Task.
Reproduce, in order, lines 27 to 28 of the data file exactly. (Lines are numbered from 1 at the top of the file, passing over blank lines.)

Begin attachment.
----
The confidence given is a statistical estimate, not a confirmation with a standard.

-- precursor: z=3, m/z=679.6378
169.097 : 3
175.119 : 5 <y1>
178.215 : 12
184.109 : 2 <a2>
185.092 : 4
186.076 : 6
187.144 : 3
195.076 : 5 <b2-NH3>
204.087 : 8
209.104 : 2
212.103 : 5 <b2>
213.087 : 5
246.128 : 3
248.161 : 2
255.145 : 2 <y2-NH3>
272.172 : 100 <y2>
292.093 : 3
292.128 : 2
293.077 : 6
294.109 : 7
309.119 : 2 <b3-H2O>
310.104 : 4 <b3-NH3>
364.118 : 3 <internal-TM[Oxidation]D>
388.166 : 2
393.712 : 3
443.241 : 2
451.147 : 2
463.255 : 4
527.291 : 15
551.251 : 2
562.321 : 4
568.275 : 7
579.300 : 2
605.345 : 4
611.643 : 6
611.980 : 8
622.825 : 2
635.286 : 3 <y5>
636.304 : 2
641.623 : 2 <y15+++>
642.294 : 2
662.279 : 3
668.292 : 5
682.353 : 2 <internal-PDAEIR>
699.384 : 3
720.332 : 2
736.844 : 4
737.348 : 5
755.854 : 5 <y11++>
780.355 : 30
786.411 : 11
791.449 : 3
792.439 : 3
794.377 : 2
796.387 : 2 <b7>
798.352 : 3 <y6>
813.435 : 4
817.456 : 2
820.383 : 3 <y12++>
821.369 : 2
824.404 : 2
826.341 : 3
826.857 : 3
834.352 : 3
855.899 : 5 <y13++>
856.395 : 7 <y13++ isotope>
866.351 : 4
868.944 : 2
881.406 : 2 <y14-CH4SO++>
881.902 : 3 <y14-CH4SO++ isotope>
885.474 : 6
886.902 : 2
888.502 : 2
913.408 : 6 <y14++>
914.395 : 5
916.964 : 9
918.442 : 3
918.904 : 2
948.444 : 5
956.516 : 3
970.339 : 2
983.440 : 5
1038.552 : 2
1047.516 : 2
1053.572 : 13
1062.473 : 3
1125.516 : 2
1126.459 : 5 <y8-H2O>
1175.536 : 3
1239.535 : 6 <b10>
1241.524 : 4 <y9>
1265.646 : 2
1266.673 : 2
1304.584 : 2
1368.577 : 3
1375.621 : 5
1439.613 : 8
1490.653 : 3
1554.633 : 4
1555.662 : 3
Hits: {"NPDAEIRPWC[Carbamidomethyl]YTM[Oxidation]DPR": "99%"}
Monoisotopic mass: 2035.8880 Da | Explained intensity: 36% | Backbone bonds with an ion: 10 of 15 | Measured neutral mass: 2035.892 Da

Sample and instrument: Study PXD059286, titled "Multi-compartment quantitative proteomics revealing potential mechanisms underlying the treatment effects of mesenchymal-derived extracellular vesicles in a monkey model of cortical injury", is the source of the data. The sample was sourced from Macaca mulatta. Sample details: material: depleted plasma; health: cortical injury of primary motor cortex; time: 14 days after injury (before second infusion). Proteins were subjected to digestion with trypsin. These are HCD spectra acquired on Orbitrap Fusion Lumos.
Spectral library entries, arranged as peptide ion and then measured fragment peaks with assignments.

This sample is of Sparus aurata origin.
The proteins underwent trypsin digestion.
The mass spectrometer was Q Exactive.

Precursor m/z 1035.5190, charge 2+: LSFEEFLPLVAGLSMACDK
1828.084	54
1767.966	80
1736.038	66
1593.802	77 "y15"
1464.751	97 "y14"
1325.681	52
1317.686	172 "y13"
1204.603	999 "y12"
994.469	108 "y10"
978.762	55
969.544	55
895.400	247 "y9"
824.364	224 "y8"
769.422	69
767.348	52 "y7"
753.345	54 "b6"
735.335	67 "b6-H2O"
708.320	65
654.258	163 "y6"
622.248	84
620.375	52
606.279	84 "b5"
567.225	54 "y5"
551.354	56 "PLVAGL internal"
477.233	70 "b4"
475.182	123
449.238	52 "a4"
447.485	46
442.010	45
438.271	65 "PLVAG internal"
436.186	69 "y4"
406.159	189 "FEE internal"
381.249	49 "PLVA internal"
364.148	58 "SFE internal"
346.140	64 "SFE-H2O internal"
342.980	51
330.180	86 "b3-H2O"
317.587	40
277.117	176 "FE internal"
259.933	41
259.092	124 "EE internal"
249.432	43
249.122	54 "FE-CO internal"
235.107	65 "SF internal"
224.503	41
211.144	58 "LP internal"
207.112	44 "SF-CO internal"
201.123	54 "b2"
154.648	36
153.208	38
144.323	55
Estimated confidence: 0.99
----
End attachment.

393.712 : 3
443.241 : 2